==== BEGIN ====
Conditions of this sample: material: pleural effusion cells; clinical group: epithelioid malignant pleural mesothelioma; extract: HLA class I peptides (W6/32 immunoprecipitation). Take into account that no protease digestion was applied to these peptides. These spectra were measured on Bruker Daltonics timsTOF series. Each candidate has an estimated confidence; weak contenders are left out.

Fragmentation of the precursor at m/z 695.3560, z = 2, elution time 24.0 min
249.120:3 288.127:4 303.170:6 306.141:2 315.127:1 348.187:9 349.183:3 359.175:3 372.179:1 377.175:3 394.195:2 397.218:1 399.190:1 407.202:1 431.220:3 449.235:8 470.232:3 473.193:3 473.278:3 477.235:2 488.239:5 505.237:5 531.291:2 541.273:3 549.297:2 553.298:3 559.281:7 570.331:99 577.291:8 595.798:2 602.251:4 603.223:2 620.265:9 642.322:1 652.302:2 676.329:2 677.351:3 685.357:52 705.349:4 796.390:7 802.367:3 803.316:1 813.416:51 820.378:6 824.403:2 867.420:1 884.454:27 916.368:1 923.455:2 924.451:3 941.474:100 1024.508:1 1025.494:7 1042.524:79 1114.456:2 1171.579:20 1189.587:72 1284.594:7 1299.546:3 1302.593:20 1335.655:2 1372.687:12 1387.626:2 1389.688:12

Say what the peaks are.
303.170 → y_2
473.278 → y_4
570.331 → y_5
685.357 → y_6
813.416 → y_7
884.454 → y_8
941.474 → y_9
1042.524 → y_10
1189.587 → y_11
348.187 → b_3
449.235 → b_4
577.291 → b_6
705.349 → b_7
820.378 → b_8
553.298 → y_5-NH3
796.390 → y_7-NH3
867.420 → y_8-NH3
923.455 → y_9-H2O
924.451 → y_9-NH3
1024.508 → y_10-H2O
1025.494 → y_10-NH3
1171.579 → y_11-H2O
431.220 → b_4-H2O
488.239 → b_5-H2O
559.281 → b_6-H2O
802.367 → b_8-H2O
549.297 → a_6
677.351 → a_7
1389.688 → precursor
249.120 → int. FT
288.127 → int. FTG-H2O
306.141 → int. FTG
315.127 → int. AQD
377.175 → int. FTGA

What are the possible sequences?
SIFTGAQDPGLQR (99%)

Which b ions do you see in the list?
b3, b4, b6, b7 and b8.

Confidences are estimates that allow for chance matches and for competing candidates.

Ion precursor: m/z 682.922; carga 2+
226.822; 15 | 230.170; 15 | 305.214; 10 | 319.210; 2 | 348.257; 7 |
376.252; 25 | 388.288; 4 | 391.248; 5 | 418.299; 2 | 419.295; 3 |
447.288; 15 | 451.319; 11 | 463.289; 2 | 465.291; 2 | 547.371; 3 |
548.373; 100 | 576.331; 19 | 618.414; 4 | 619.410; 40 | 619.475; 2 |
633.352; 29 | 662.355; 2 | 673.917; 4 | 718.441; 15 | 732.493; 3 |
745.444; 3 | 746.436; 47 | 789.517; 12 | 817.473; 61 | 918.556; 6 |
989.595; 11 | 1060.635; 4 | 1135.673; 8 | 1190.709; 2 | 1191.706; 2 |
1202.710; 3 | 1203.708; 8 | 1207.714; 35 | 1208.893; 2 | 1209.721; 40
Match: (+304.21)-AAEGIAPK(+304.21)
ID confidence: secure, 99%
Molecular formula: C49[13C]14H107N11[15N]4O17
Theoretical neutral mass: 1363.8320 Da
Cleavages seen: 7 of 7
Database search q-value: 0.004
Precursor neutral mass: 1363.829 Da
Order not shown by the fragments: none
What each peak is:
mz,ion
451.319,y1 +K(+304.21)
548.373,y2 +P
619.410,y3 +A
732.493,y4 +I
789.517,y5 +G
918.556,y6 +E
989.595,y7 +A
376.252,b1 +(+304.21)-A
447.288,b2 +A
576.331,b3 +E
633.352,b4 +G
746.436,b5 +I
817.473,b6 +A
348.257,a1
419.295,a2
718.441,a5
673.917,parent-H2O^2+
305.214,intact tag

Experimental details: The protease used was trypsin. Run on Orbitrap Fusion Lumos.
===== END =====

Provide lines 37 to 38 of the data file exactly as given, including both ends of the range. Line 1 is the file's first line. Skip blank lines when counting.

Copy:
315.127 → int. AQD
377.175 → int. FTGA